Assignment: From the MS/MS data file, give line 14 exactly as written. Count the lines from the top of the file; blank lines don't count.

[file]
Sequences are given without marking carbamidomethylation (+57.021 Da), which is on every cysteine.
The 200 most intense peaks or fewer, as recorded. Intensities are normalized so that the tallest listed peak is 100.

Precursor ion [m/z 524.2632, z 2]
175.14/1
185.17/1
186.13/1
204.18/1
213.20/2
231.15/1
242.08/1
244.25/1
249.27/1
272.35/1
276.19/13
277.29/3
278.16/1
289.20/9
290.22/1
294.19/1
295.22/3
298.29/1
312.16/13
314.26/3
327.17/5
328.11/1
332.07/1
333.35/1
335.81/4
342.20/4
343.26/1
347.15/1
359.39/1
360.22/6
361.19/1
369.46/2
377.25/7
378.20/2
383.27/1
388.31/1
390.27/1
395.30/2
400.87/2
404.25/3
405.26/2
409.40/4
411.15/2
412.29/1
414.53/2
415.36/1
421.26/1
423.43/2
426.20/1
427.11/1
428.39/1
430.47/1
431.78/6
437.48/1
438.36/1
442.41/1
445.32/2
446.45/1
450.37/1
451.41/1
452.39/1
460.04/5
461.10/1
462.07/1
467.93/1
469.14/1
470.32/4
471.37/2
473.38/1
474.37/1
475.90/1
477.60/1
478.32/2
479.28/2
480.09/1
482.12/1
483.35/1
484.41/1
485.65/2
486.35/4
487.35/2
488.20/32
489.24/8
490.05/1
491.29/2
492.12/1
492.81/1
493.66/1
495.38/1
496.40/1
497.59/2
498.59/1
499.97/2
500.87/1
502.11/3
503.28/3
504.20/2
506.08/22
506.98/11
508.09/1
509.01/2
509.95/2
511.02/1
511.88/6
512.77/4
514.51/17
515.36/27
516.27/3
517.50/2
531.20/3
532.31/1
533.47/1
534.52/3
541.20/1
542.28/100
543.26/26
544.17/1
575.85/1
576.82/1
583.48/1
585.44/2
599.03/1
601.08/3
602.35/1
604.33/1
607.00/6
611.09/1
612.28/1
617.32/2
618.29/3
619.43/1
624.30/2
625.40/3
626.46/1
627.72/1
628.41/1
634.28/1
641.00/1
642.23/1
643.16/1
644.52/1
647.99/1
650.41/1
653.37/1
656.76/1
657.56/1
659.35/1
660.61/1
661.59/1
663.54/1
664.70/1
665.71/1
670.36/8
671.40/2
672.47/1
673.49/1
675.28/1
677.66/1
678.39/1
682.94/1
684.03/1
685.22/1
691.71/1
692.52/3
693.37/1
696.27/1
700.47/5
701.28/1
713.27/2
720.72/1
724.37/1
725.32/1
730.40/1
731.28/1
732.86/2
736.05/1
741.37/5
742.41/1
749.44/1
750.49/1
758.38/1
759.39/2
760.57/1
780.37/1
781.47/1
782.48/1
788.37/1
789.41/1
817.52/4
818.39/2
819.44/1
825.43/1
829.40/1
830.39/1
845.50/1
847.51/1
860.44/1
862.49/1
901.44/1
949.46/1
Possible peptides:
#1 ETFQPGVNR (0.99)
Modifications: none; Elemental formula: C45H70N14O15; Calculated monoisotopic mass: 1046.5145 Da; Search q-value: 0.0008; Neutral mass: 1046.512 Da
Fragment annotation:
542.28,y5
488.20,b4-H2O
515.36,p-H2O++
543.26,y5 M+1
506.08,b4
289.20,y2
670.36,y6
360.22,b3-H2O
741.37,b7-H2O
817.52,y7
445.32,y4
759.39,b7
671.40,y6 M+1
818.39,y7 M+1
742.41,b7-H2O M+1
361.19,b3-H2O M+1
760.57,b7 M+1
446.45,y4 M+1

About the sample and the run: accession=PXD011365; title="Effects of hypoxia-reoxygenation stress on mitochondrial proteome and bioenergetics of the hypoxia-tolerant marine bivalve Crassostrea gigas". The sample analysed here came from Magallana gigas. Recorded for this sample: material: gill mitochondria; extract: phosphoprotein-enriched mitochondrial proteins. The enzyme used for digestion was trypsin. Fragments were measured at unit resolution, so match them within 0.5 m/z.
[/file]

276.19/13